As a provocation to explore texture, we provided the children with natural materials to use as paintbrushes.
Our children had the opportunity to discover the different textures, designs, and patterns that could be achieved through each style of paintbrush. The importance of playing with texture in early childhood helps develop problem solving, physical and social emotional skills. These are fabulous ways to encourage children to use their imagination and create a masterpiece through texture.
As the children came into the classroom the first thing they did was run to the table with excitement for the materials. They stamped the texture brushes in the paint and onto the white paper. The result was a beautiful composition. The used literary skills by communicating with their classmates by the repeating the different types of colors and texture materials.
By allowing the children to explore texture , they are able to learn about the world around them and build on their verbal communication as they learn to identify with these natural materials.
The Following describes our Food as a Language study this week. We introduced tomatoes! The children look forward to our weekly experience with food. Our main question of focus was…
“What is a tomato?”
Lucas “it’s made out of ketchup”
Nalani “when you cut them, tomato sauce comes out.”
David “If you put it in a bottle it’s going to spread everywhere.”
Peaches “the tomatoes are squirty.”
To incorporate fine motor skills and have our children grow up feeling comfortable in the kitchen, we gave them plastic knives to cut the tomatoes. Most of the children cut the tomatoes without any challenges while a few had to overcome the challenge of the tomatoes slipping. They discovered how to apply pressure on the knife in order to cut the tomato. Sometimes the applied pressure to the tomato caused the juice to squirt out! This was a great opportunity to discuss emotion, being that it upset one of our children. J The children also noticed how inside the tomatoes there are “tiny seeds”, and after cutting the tomatoes open and finding the seeds some of the children began counting the seeds. This math opportunity allowed for our children to reinforce their counting skills.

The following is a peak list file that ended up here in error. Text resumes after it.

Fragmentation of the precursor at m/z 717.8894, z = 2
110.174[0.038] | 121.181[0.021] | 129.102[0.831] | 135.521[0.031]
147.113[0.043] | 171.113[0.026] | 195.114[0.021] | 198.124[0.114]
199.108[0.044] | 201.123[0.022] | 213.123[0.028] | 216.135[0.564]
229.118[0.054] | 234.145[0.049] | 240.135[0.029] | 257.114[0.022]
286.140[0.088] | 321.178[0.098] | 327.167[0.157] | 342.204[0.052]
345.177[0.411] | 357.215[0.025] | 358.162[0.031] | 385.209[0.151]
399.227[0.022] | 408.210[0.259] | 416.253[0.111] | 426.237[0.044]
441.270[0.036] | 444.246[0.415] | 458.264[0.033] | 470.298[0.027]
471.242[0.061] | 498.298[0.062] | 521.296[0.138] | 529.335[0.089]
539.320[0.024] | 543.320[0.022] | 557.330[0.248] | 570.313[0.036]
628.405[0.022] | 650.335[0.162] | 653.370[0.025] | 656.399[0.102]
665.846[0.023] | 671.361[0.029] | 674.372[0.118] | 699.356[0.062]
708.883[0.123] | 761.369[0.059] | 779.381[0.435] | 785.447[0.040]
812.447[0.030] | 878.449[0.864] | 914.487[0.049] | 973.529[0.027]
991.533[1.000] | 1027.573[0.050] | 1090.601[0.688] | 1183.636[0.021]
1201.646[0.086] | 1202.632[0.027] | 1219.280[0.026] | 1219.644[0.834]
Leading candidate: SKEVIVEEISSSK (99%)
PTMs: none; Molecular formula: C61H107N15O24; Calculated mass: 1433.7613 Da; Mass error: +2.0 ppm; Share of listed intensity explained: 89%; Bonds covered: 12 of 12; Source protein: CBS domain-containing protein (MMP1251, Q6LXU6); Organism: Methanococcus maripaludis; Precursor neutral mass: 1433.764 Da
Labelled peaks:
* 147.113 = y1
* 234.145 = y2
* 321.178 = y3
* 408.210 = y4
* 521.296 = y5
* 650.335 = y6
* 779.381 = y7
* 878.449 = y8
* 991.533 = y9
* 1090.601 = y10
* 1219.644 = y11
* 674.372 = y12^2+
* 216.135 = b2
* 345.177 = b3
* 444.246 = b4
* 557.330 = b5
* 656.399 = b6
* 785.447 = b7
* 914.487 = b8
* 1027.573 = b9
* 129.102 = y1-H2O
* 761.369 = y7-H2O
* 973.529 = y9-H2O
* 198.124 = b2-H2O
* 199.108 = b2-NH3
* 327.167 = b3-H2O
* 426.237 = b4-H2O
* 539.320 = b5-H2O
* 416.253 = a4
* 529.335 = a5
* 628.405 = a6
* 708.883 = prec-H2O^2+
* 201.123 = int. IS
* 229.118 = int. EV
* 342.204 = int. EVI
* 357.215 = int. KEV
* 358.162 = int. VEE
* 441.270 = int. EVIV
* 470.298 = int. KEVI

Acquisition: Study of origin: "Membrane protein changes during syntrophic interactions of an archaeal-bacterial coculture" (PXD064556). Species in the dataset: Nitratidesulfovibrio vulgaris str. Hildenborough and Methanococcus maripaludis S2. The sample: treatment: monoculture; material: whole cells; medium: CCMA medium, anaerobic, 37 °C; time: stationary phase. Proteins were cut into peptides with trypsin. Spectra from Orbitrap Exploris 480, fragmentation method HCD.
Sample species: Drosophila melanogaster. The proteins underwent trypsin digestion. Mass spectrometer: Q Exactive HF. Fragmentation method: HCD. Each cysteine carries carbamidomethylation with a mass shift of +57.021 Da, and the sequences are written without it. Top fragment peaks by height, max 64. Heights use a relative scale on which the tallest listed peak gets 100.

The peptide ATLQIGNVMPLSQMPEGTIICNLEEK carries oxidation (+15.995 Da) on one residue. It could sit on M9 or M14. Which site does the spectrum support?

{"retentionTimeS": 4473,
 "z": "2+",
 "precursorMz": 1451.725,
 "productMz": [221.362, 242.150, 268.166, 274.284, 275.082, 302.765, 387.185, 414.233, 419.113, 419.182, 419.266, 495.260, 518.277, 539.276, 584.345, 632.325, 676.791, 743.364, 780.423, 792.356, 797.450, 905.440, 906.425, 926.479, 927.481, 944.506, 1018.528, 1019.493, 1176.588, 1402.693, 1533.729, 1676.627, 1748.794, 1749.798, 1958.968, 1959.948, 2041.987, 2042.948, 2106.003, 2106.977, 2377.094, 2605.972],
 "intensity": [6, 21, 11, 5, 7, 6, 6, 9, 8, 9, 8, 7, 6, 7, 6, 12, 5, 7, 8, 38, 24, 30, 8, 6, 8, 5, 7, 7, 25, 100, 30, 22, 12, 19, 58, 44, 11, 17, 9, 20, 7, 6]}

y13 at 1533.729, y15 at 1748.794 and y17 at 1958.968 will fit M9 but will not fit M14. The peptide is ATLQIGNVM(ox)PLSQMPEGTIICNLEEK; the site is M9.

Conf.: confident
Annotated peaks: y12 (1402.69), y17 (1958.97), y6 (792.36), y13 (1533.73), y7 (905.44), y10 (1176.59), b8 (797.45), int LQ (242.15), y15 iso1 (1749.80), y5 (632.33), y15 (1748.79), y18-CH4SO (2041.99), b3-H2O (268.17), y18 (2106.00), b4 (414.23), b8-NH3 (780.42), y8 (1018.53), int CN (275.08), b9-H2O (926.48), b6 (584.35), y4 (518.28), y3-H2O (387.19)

Next we placed beautiful tomatoes on the vines at a table for the children to create an observational drawing. The children used green, red, and orange chalk pastels for their creation. While doing this the children conversed about the characteristics of a tomato mostly the shape and the color. We discussed the shapes that we found on the tomatoes. Our inquiry ended with a debate on what color the tomato was. Half of the class said tomatoes are orange, while the other half said tomatoes are red. This will be our next provocation in our tomato study.
Learning benefits: Language development, social skills, Cognitive development, Fine motor skills, math skills, Recognizing and writing TOMATO, art experience through chalk pastels, Science skills- observation.
To view more pictures from this study, please view the link: Tomato Study
For the last few weeks, the wonderland and house classroom have been working on explorations together as one.The is one way we provide opportunities for older children to mentor younger children and allow the younger children to learn from the older ones One particular exploration is on sea animals and their movement.
The students began by discussing how sea animals move under water. We observed that the children had more of a difficult time describing the movement using words,instead they used their hands to show us. Along with using with their hands we showed them videos of a shark, seal, octopus and jellyfish in water.We provided several examples of lines as a provocation. After watching the video they were challenged to match a line print with each animal and then try to draw the line themselves.
The younger children from house room identified the movement of the sea animals based by their speed, such as how slow or fast they went. After doing this they also counted the line movement by the wavelength of each line.
The older children from wonderland identified the movement of each animals mainly by the direction instead of focusing on speed (such as back and fourth or up and down). They selected the speed by the thickness of the lines provided to them. The thicker the line the faster or slower the animal moved. They also counted and wrote the line movement as a whole rather then each line or wavelength.